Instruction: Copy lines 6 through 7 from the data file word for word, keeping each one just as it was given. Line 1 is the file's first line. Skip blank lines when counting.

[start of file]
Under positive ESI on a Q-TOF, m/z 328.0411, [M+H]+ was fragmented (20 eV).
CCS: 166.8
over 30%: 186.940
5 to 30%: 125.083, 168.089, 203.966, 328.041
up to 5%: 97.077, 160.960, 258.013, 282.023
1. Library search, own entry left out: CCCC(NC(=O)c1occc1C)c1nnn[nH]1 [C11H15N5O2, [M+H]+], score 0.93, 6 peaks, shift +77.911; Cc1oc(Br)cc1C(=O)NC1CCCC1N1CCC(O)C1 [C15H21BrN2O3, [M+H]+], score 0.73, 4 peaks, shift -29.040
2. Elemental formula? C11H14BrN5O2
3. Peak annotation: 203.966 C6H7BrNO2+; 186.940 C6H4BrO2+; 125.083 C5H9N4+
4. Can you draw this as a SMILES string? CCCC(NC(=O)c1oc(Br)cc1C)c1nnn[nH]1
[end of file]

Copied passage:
1. Library search, own entry left out: CCCC(NC(=O)c1occc1C)c1nnn[nH]1 [C11H15N5O2, [M+H]+], score 0.93, 6 peaks, shift +77.911; Cc1oc(Br)cc1C(=O)NC1CCCC1N1CCC(O)C1 [C15H21BrN2O3, [M+H]+], score 0.73, 4 peaks, shift -29.040
2. Elemental formula? C11H14BrN5O2